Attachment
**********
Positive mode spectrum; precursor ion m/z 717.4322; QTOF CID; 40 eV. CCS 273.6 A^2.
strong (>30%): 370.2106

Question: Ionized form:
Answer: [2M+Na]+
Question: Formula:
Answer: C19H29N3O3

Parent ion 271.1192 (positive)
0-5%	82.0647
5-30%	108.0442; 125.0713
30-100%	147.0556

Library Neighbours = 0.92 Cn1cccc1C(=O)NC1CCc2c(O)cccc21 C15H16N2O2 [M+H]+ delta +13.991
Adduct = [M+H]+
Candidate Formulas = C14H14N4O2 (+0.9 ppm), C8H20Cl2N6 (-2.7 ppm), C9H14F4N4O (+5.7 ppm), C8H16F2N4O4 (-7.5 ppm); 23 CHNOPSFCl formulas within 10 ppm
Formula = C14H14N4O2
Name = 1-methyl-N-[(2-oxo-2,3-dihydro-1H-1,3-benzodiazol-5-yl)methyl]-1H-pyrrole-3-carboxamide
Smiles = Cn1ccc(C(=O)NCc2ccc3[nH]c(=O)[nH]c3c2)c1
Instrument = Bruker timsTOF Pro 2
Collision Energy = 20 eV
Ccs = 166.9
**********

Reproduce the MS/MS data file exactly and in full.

Positive mode spectrum; precursor ion m/z 717.4322; QTOF CID; 40 eV. CCS 273.6 A^2.
strong (>30%): 370.2106

Question: Ionized form:
Answer: [2M+Na]+
Question: Formula:
Answer: C19H29N3O3

Parent ion 271.1192 (positive)
0-5%	82.0647
5-30%	108.0442; 125.0713
30-100%	147.0556

Library Neighbours = 0.92 Cn1cccc1C(=O)NC1CCc2c(O)cccc21 C15H16N2O2 [M+H]+ delta +13.991
Adduct = [M+H]+
Candidate Formulas = C14H14N4O2 (+0.9 ppm), C8H20Cl2N6 (-2.7 ppm), C9H14F4N4O (+5.7 ppm), C8H16F2N4O4 (-7.5 ppm); 23 CHNOPSFCl formulas within 10 ppm
Formula = C14H14N4O2
Name = 1-methyl-N-[(2-oxo-2,3-dihydro-1H-1,3-benzodiazol-5-yl)methyl]-1H-pyrrole-3-carboxamide
Smiles = Cn1ccc(C(=O)NCc2ccc3[nH]c(=O)[nH]c3c2)c1
Instrument = Bruker timsTOF Pro 2
Collision Energy = 20 eV
Ccs = 166.9